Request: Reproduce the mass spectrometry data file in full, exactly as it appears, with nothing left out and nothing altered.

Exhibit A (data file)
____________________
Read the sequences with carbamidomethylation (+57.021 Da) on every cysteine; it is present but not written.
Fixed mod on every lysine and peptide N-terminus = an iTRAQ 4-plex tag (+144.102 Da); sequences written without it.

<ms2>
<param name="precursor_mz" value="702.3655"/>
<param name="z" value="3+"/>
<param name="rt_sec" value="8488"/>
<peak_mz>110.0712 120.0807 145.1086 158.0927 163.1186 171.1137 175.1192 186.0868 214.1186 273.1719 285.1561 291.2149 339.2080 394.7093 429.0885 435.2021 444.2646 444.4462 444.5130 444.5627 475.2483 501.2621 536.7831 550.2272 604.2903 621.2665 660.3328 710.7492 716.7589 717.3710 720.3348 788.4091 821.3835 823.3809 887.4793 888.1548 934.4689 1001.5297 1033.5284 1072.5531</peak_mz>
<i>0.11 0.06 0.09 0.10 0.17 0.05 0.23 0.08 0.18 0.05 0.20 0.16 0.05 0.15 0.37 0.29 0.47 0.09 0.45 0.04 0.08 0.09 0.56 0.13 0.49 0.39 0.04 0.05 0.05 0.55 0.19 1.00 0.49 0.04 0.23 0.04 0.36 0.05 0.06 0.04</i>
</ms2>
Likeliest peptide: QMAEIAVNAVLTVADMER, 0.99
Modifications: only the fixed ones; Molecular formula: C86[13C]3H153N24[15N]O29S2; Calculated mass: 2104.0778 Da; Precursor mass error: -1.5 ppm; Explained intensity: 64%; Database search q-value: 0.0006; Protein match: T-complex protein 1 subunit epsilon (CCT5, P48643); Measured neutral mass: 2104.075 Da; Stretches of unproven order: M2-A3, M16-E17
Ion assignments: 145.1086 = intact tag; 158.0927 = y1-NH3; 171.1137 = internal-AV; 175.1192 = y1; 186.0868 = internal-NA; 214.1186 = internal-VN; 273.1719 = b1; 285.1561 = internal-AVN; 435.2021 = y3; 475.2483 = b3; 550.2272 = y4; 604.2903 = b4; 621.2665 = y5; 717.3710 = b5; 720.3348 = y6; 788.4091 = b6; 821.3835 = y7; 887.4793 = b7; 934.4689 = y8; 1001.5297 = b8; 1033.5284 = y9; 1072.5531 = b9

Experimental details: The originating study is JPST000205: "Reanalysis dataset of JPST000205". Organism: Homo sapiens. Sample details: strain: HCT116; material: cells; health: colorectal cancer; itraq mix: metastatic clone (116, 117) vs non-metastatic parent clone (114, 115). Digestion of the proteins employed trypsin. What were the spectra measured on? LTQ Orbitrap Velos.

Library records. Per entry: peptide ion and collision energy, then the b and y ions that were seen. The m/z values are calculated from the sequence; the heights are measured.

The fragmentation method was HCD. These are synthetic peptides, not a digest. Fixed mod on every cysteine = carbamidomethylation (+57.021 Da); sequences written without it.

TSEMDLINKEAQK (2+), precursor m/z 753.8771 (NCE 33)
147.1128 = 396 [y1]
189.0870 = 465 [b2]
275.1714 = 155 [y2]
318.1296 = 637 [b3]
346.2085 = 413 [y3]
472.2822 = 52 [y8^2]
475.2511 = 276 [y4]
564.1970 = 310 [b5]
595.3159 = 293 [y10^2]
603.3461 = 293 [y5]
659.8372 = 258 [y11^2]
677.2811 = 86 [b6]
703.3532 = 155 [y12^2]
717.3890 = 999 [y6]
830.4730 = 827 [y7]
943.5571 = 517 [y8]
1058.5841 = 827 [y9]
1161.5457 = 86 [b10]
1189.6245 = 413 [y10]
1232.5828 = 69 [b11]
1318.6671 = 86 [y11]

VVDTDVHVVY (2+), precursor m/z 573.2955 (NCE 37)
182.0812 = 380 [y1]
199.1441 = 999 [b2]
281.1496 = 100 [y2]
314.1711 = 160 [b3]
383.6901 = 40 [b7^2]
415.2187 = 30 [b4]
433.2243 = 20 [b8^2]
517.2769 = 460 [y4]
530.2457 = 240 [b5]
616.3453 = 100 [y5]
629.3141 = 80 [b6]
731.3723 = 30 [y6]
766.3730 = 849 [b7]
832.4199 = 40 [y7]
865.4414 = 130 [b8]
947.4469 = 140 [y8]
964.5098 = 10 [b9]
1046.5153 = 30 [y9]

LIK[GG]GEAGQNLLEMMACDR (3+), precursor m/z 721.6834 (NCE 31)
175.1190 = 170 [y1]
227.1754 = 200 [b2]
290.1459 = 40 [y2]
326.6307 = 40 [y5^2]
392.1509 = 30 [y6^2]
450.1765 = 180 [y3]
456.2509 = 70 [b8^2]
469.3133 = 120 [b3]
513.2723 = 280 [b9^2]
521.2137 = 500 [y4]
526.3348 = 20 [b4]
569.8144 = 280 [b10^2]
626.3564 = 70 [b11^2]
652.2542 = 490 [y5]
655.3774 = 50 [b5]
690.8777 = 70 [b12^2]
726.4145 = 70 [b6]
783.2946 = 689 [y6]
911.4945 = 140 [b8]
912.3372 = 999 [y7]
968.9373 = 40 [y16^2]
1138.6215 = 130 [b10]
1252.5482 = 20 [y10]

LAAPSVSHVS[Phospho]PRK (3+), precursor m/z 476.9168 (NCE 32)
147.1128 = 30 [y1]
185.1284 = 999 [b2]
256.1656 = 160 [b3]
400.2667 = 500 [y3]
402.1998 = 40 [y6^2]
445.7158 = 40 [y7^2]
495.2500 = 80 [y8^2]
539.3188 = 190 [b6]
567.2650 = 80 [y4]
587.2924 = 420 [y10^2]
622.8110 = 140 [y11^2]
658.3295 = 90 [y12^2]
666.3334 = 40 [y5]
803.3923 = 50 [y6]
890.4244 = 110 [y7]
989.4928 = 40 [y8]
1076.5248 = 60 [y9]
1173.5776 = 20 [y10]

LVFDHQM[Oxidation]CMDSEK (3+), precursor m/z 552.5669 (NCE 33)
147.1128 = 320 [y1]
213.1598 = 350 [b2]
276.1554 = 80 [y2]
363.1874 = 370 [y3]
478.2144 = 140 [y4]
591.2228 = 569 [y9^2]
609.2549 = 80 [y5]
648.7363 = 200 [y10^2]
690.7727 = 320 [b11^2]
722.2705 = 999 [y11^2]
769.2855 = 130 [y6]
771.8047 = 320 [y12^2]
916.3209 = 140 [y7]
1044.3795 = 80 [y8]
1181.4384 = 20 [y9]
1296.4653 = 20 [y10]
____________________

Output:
Read the sequences with carbamidomethylation (+57.021 Da) on every cysteine; it is present but not written.
Fixed mod on every lysine and peptide N-terminus = an iTRAQ 4-plex tag (+144.102 Da); sequences written without it.

<ms2>
<param name="precursor_mz" value="702.3655"/>
<param name="z" value="3+"/>
<param name="rt_sec" value="8488"/>
<peak_mz>110.0712 120.0807 145.1086 158.0927 163.1186 171.1137 175.1192 186.0868 214.1186 273.1719 285.1561 291.2149 339.2080 394.7093 429.0885 435.2021 444.2646 444.4462 444.5130 444.5627 475.2483 501.2621 536.7831 550.2272 604.2903 621.2665 660.3328 710.7492 716.7589 717.3710 720.3348 788.4091 821.3835 823.3809 887.4793 888.1548 934.4689 1001.5297 1033.5284 1072.5531</peak_mz>
<i>0.11 0.06 0.09 0.10 0.17 0.05 0.23 0.08 0.18 0.05 0.20 0.16 0.05 0.15 0.37 0.29 0.47 0.09 0.45 0.04 0.08 0.09 0.56 0.13 0.49 0.39 0.04 0.05 0.05 0.55 0.19 1.00 0.49 0.04 0.23 0.04 0.36 0.05 0.06 0.04</i>
</ms2>
Likeliest peptide: QMAEIAVNAVLTVADMER, 0.99
Modifications: only the fixed ones; Molecular formula: C86[13C]3H153N24[15N]O29S2; Calculated mass: 2104.0778 Da; Precursor mass error: -1.5 ppm; Explained intensity: 64%; Database search q-value: 0.0006; Protein match: T-complex protein 1 subunit epsilon (CCT5, P48643); Measured neutral mass: 2104.075 Da; Stretches of unproven order: M2-A3, M16-E17
Ion assignments: 145.1086 = intact tag; 158.0927 = y1-NH3; 171.1137 = internal-AV; 175.1192 = y1; 186.0868 = internal-NA; 214.1186 = internal-VN; 273.1719 = b1; 285.1561 = internal-AVN; 435.2021 = y3; 475.2483 = b3; 550.2272 = y4; 604.2903 = b4; 621.2665 = y5; 717.3710 = b5; 720.3348 = y6; 788.4091 = b6; 821.3835 = y7; 887.4793 = b7; 934.4689 = y8; 1001.5297 = b8; 1033.5284 = y9; 1072.5531 = b9

Experimental details: The originating study is JPST000205: "Reanalysis dataset of JPST000205". Organism: Homo sapiens. Sample details: strain: HCT116; material: cells; health: colorectal cancer; itraq mix: metastatic clone (116, 117) vs non-metastatic parent clone (114, 115). Digestion of the proteins employed trypsin. What were the spectra measured on? LTQ Orbitrap Velos.

Library records. Per entry: peptide ion and collision energy, then the b and y ions that were seen. The m/z values are calculated from the sequence; the heights are measured.

The fragmentation method was HCD. These are synthetic peptides, not a digest. Fixed mod on every cysteine = carbamidomethylation (+57.021 Da); sequences written without it.

TSEMDLINKEAQK (2+), precursor m/z 753.8771 (NCE 33)
147.1128 = 396 [y1]
189.0870 = 465 [b2]
275.1714 = 155 [y2]
318.1296 = 637 [b3]
346.2085 = 413 [y3]
472.2822 = 52 [y8^2]
475.2511 = 276 [y4]
564.1970 = 310 [b5]
595.3159 = 293 [y10^2]
603.3461 = 293 [y5]
659.8372 = 258 [y11^2]
677.2811 = 86 [b6]
703.3532 = 155 [y12^2]
717.3890 = 999 [y6]
830.4730 = 827 [y7]
943.5571 = 517 [y8]
1058.5841 = 827 [y9]
1161.5457 = 86 [b10]
1189.6245 = 413 [y10]
1232.5828 = 69 [b11]
1318.6671 = 86 [y11]

VVDTDVHVVY (2+), precursor m/z 573.2955 (NCE 37)
182.0812 = 380 [y1]
199.1441 = 999 [b2]
281.1496 = 100 [y2]
314.1711 = 160 [b3]
383.6901 = 40 [b7^2]
415.2187 = 30 [b4]
433.2243 = 20 [b8^2]
517.2769 = 460 [y4]
530.2457 = 240 [b5]
616.3453 = 100 [y5]
629.3141 = 80 [b6]
731.3723 = 30 [y6]
766.3730 = 849 [b7]
832.4199 = 40 [y7]
865.4414 = 130 [b8]
947.4469 = 140 [y8]
964.5098 = 10 [b9]
1046.5153 = 30 [y9]

LIK[GG]GEAGQNLLEMMACDR (3+), precursor m/z 721.6834 (NCE 31)
175.1190 = 170 [y1]
227.1754 = 200 [b2]
290.1459 = 40 [y2]
326.6307 = 40 [y5^2]
392.1509 = 30 [y6^2]
450.1765 = 180 [y3]
456.2509 = 70 [b8^2]
469.3133 = 120 [b3]
513.2723 = 280 [b9^2]
521.2137 = 500 [y4]
526.3348 = 20 [b4]
569.8144 = 280 [b10^2]
626.3564 = 70 [b11^2]
652.2542 = 490 [y5]
655.3774 = 50 [b5]
690.8777 = 70 [b12^2]
726.4145 = 70 [b6]
783.2946 = 689 [y6]
911.4945 = 140 [b8]
912.3372 = 999 [y7]
968.9373 = 40 [y16^2]
1138.6215 = 130 [b10]
1252.5482 = 20 [y10]

LAAPSVSHVS[Phospho]PRK (3+), precursor m/z 476.9168 (NCE 32)
147.1128 = 30 [y1]
185.1284 = 999 [b2]
256.1656 = 160 [b3]
400.2667 = 500 [y3]
402.1998 = 40 [y6^2]
445.7158 = 40 [y7^2]
495.2500 = 80 [y8^2]
539.3188 = 190 [b6]
567.2650 = 80 [y4]
587.2924 = 420 [y10^2]
622.8110 = 140 [y11^2]
658.3295 = 90 [y12^2]
666.3334 = 40 [y5]
803.3923 = 50 [y6]
890.4244 = 110 [y7]
989.4928 = 40 [y8]
1076.5248 = 60 [y9]
1173.5776 = 20 [y10]

LVFDHQM[Oxidation]CMDSEK (3+), precursor m/z 552.5669 (NCE 33)
147.1128 = 320 [y1]
213.1598 = 350 [b2]
276.1554 = 80 [y2]
363.1874 = 370 [y3]
478.2144 = 140 [y4]
591.2228 = 569 [y9^2]
609.2549 = 80 [y5]
648.7363 = 200 [y10^2]
690.7727 = 320 [b11^2]
722.2705 = 999 [y11^2]
769.2855 = 130 [y6]
771.8047 = 320 [y12^2]
916.3209 = 140 [y7]
1044.3795 = 80 [y8]
1181.4384 = 20 [y9]
1296.4653 = 20 [y10]